4-7p.m. Meeting of 1982-83 Board of Directors
Saturday 17th Annual General Meeting
10 a.m. (election of new Board of Directors)
3-6p.m. Meeting of 1983-84 Board of Directors
Sunday 18th am Technical clinic to review
curriculum for kyu levels
Aft. The same for dan levels

Further details about meeting places and schedule changes will be sent by letter.


Although Ontario karateka proudly believe they are involved in the dirtiest political game going, recently our members in Newfoundland proved they also have been playing for high stakes. Last May 22 the Torbay ChitoRyu dojo received official notification that it was expelled from the Newfoundland Karate Association, and thereby the N.K.A., for not paying its dues. The dues had been purposely withheld. Dennis Mandville, ni-dan and our highest ranking black belt in the province, explains the Torbay club was protesting over four years of friction between Chito-Ryu and the provincial association. Chief among the problems were the Newfoundland Karate Association's foot-dragging in inducting our Gander dojo into their organization, and their trying to impose N.K.A. grading requirements on Chito-Ryu tests. Though they have been turned from the fold, Dennis says they will not wander aimlessly. The island's three Chito-ryu clubs and 60 members are strong enough to stand on their own. me Chito-Kai has enough tournaments and clinics to keep members occupied. At the moment our Newfoundland clubs have no plan to seek reinstatement in the provincial association, but do not rule out the possibility of a future reconciliation. For now, says Dennis, "We cannot support the Newfoundland Karate Association and build Chito-Ryu at the same time."


Do you ever get #14 and #15 of Henshu-Ho confused, or simply can't remember the Nisei-Shi applications long enough to incorporate them into beautifully flowing movements? Now your life can be made easier with a step-by-step poster which depicts a figure performing the movements of both these exercises. This original piece of art was designed and drawn by Jean-Noel Blanchette, of Sherbrooke, Quebec whose work has appeared in KIME. The poster is approximately 17-1/2 X 22 inches and has a yellow background with black writing and figures. Send for yours today, clear up your confusion and display some art, all for $5.00. Bulk Orders would be appreciated from clubs and don't forget about all the other Chito-Kai merchandise; t-shirts, sweat- shirts, headbands etc.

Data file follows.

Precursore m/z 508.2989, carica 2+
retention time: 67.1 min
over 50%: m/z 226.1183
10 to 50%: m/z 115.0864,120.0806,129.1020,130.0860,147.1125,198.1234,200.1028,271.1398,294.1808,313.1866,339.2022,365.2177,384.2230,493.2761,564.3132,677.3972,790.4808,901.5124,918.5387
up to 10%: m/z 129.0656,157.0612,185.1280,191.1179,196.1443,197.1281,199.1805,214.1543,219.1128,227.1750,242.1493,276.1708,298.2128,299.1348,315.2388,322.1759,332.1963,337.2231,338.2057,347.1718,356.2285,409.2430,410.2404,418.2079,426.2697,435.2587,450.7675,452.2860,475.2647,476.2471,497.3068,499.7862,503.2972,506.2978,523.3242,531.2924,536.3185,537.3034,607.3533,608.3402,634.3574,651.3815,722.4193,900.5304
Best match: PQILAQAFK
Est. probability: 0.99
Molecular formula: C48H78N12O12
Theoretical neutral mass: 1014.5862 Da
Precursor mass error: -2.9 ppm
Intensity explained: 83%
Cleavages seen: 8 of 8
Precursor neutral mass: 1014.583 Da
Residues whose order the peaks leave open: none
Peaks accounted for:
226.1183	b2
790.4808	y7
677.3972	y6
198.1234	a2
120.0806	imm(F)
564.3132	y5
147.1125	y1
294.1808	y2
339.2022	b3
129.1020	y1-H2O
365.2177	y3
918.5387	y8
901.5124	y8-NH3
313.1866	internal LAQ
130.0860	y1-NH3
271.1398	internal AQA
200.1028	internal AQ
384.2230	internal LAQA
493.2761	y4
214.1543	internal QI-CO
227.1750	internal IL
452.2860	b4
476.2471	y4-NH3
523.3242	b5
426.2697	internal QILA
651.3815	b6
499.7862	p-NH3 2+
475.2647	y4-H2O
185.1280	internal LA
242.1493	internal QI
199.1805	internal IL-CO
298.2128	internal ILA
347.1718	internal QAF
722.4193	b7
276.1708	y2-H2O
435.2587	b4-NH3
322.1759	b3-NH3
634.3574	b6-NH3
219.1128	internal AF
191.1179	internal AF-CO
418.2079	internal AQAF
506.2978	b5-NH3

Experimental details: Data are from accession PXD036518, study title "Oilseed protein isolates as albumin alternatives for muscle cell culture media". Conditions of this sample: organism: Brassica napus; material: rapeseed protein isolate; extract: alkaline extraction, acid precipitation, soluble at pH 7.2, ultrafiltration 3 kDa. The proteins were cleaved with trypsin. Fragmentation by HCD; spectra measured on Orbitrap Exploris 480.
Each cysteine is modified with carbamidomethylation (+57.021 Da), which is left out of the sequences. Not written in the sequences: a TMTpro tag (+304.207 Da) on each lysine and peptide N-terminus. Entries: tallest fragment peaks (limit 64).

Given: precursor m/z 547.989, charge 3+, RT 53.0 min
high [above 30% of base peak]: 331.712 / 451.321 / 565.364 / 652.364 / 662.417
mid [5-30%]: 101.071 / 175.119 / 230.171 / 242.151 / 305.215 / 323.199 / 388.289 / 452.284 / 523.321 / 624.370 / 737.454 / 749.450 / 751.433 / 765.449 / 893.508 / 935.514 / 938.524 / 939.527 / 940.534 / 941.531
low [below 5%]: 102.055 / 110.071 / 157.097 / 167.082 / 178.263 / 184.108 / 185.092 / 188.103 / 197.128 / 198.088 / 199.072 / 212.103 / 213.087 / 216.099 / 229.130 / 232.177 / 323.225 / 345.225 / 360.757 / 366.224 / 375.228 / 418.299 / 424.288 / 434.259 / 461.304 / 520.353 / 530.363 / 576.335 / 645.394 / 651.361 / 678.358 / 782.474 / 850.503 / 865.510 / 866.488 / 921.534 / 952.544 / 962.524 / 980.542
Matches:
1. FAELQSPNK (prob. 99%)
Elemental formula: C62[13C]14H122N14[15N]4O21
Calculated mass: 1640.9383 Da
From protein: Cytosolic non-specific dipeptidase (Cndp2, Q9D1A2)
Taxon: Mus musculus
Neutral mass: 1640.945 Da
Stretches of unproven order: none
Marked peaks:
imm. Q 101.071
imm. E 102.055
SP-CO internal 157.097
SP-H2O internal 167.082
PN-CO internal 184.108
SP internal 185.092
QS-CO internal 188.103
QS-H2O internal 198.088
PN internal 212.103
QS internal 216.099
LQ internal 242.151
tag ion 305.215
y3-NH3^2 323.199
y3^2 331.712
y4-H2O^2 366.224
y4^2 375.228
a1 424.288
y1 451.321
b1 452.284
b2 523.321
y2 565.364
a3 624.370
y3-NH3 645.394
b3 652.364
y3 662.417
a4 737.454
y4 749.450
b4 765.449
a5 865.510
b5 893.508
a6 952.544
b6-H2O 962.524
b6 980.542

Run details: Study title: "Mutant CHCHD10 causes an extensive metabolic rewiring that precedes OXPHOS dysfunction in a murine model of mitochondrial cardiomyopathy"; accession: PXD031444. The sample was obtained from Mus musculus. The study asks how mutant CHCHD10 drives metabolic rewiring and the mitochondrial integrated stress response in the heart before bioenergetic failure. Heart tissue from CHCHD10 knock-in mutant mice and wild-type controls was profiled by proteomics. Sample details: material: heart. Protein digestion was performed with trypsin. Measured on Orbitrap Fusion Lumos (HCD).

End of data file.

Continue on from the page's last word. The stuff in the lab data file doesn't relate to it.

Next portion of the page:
For Orders, make cheque payable to:

CHITO-KAI c/o Joy Guenther,
1 Harfleur Rd.,
AGINCOURT, Ontario MlT 2x4

WALKING IN THE SHADOW by Kevin Mellor, Kitimat, B.C.

Mastering karate, like climbing a great mountain, requires hardiness and painstaking preparation.

A mountaineer doesn't aim to conquer Everest on his first climb; before this, he must verse himself in the fundamentals of his art. He conditions himself with short climbs on unimposing slopes. As he becomes seasoned, the mountaineer moves from the sunshine of his valley home to take on greater challenges in the shade of the foothills. Finally he stands in the deep shadow of the mountain, ready for the last ascent.

Similarly, a karateka progresses one step at a time. He must learn the basic stances before the agile shifting of Ro Hai kata, the four basic blocks before the circular deflections of Ryu San, and the simple breathing of shimei no kata before the rigorous breath control of Sanchin. He also advances from light to dark. As a beginner the karateka wears a white belt. His belts become darker as he falls increasingly under the shadow of his sensei's teachings until finally, he attains black belt. He is now prepared for the long, hard climb to mastery.

Indeed, it is the most demanding task of a lifetime. The mountain is enshrouded in shadow and thick mists. A stumble or wrong turn can send the mountaineer tumbling. He has to scale sheer rock faces and climb to insufficient ledges. He must employ every ounce of skill and determination he possesses. When he crawls onto the summit, he is bathed in sunlight, and in that moment of exhilaration he understands why he sought to scale the heights.

The ascendance of the karateka is honored by the award of a belt colored red or gold like a blazing sun. Alone on the peak, he casts his own shadow, which others, aspiring to the heights, gather in.


the diver
breaks the
mirrored surface
of a still pool
in concentric rings
of dancing waves

chasing stems
through shifting
cellular currents
he descends
the cool green depths
in shadows
of weight and gravity
that twist and turn
in chance configurations
of forms that change
and find their center
disturbing the bottom
in a bubble-bursting cloud

Edward Gates, Saskatchewan

edited by Peter Giffen
assisted by Doreen Docherty